my day working for the GovMint

I got up earlier than usual one morning this week with three things in mind:

1. Find a parking space downtown
2. Locate and acquire hot coffee downtown
3. Elbow my way through the 300 other jurors to a seat in the Jury Lounge near an electrical outlet where my computer and I could be hooked to the juice.

(Next time I draw this gig I’ll amend these goals to include an outlet-convenient seat in the Jury Lounge that isn’t a hard plastic chair.)

At 8:15 am on a midwinter morning, the light pouring in great slanted streaks along the sides of the downtown high-rises turns the pollution-stained gray concrete to molten honey, beautiful in its own urban way. I turned into the dark cave of the parking garage closest to the Courthouse and made my way through the murk to what amounts, in downtown, to rock-star parking: a first-floor, street-level spot! I mentally checked goal number one off my list, and hoped I had misunderstood the signs at the entrance that said “Monthly Permits Only.”

I shouldered my messenger bag (with laptop and charger, plus a sci-fi novel just in case) and hit the street, finding with no trouble the coffee shop I remembered from the last time I got a traffic ticket and had to come to court. Goal number two, check.

In the courthouse, I shoved my bag onto the x-ray belt, cleared security, and made my way to the bank of elevators with approximately ninety-three other people. I looked at the five ancient-looking elevators, none of which showed any hint of activity. I looked at the ninety-three people. I checked my paper: 6th floor Jury Lounge.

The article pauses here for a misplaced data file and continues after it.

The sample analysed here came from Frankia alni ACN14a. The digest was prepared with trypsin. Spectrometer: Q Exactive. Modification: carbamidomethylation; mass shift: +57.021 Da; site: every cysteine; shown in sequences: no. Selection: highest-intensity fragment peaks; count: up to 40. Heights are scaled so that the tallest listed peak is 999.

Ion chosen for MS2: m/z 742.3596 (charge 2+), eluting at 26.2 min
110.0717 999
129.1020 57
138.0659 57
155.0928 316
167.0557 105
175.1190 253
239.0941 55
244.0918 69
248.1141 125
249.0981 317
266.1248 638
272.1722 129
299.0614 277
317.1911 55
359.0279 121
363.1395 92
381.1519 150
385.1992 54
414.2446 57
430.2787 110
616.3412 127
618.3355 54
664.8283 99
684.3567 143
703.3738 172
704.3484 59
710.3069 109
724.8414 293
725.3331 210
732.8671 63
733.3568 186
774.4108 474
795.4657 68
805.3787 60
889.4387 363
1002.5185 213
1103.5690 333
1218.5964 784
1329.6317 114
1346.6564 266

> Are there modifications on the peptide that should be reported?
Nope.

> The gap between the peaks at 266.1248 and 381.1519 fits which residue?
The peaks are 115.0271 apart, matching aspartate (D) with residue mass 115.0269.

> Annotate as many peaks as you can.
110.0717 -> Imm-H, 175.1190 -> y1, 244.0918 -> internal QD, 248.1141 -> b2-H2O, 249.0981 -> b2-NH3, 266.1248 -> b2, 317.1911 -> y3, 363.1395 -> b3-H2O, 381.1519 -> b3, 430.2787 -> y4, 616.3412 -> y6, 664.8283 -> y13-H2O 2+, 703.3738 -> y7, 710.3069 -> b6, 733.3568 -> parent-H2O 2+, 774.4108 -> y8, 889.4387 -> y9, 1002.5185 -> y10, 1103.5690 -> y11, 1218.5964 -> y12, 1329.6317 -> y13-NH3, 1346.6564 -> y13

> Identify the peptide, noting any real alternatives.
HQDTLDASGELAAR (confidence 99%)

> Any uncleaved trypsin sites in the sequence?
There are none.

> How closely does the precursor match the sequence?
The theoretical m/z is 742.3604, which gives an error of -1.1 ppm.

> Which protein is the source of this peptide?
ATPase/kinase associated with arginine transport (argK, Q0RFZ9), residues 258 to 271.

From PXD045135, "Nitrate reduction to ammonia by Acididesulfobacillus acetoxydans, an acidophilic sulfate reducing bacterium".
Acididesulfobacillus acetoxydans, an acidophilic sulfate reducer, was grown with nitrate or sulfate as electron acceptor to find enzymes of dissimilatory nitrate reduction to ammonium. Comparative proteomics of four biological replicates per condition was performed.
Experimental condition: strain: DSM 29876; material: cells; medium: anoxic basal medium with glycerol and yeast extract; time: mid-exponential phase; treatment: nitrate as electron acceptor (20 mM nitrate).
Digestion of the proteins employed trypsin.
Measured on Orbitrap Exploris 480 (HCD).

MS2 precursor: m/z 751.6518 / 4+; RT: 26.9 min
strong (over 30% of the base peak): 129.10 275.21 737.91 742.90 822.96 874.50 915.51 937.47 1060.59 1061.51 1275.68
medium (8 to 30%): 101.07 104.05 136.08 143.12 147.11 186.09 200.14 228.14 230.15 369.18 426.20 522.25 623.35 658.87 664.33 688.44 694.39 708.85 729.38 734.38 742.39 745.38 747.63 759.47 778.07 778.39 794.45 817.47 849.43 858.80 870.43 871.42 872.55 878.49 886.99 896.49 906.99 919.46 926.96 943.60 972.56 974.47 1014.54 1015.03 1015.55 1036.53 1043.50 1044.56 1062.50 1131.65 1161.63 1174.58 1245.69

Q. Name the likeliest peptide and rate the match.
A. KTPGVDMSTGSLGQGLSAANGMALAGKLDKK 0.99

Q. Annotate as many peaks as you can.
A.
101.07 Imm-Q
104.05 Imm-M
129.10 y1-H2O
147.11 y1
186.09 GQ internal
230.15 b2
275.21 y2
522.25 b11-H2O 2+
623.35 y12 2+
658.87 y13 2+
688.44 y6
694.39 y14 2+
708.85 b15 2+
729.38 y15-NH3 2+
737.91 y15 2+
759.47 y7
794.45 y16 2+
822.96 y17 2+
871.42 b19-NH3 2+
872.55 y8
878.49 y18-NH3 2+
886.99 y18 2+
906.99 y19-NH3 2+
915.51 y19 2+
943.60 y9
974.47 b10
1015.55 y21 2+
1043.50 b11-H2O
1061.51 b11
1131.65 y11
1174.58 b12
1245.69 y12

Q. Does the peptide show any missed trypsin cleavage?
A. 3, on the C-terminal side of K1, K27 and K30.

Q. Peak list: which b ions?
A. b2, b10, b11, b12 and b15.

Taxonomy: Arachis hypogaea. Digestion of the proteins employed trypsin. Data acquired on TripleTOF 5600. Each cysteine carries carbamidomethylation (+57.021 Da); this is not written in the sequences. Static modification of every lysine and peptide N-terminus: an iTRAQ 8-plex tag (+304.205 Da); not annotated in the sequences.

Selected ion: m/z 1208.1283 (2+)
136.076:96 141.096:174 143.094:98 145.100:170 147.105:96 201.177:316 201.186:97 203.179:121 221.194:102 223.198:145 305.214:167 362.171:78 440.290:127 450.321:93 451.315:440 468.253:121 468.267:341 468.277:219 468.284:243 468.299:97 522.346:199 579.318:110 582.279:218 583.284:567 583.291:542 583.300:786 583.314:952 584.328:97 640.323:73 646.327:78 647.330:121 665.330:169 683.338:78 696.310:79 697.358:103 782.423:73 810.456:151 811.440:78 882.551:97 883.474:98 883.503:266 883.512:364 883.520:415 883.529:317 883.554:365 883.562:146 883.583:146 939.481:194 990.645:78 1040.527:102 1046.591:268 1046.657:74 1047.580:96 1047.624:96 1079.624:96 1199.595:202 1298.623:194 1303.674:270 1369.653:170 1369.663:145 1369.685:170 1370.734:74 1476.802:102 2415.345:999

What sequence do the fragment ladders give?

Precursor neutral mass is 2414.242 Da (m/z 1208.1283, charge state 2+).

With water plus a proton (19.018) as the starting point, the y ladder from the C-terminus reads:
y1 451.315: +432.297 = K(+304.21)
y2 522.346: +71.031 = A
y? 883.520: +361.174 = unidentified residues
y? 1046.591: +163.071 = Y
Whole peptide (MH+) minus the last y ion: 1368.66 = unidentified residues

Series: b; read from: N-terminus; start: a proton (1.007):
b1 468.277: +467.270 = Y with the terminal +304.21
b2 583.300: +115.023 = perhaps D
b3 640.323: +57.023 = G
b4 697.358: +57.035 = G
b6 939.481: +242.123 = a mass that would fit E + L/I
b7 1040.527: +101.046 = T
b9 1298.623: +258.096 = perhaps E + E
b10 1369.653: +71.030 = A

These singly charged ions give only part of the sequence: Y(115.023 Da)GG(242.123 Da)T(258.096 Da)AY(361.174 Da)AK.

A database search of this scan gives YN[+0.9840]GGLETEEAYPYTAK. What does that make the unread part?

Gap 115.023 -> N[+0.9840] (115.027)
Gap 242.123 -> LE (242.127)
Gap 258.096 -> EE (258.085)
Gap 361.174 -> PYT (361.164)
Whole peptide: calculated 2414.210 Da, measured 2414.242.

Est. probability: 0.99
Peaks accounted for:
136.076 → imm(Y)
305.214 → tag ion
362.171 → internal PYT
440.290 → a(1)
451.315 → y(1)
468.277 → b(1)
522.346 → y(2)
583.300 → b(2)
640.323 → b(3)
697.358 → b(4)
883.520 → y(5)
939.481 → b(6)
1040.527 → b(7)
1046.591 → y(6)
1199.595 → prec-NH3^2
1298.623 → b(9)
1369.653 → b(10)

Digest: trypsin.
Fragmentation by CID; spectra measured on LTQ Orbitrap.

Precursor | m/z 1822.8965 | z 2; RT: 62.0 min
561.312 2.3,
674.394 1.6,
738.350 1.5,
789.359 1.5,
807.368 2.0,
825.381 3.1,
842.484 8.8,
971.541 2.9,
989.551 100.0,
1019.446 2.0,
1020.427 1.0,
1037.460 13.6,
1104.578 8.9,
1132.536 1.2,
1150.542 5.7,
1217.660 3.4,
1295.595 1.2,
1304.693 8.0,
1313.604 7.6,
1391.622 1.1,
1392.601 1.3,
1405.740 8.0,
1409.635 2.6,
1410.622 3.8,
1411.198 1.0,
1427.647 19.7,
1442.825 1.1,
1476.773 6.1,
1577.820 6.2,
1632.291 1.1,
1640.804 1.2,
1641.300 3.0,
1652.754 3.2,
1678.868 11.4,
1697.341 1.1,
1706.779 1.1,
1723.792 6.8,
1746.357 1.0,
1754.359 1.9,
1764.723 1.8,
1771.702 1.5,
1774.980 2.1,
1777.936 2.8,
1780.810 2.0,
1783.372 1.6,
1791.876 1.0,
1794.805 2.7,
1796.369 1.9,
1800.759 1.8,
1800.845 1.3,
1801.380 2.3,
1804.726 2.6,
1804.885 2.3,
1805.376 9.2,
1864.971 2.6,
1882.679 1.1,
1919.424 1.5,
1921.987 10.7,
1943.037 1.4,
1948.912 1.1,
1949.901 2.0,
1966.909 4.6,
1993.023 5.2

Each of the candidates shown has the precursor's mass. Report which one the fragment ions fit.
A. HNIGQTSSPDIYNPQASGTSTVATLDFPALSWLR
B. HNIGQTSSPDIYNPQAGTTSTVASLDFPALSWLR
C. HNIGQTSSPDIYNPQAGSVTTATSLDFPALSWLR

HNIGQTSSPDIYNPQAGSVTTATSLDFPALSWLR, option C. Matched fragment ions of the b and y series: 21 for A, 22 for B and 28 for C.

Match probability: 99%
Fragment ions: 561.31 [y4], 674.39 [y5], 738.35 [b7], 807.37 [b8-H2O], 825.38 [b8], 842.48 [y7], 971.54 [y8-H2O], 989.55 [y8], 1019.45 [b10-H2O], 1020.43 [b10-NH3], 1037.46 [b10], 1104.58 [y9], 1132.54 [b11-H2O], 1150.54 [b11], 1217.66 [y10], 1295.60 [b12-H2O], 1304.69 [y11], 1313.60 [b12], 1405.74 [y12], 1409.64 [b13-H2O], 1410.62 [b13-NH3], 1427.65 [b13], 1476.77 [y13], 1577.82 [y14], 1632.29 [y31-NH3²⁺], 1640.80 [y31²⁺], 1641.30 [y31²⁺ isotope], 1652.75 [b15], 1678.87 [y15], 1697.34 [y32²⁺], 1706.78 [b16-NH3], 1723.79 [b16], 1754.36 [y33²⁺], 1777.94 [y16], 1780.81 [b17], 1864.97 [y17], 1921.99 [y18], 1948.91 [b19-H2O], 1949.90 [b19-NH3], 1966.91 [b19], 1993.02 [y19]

Eight people followed me to the stairwell, which was fine until the third floor, where I decided my heart might explode. I slowed my initially peppy climbing pace, but no one seemed interested in passing me and taking the lead. We lost one person at the fourth floor, and I tried not to fill the stairwell with my labored gasps for oxygen as I headed to the fifth. We dropped two more there and our line strung out a bit, but five healthy people dogged my heels to the sixth floor landing, where I quickly stepped aside to minutely examine the fire escape route posted on the wall in an effort to keep myself from throwing up while I recovered my breath. And I thought I wasn’t going to get a workout on Jury Duty day.